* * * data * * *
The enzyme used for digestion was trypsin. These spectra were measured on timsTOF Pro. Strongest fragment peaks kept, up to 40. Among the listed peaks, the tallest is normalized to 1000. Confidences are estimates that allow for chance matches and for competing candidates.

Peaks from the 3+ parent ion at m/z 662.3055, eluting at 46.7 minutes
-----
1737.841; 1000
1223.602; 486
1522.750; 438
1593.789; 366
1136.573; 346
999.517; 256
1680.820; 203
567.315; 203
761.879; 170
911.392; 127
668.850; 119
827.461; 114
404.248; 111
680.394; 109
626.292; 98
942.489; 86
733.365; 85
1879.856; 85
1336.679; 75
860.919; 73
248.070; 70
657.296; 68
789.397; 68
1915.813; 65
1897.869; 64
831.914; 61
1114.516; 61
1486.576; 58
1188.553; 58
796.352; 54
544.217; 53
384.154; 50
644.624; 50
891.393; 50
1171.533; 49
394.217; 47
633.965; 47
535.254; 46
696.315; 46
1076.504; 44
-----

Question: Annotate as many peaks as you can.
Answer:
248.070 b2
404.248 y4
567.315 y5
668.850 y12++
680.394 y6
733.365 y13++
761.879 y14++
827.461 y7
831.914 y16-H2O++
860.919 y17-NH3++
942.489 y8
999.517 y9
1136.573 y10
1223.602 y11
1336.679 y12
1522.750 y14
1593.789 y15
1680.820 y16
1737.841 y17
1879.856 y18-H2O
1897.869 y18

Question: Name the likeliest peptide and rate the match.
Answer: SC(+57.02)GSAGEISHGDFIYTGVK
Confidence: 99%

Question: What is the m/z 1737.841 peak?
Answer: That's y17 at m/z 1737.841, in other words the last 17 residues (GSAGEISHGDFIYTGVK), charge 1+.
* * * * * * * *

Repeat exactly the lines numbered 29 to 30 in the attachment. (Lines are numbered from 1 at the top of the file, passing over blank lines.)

831.914; 61
1114.516; 61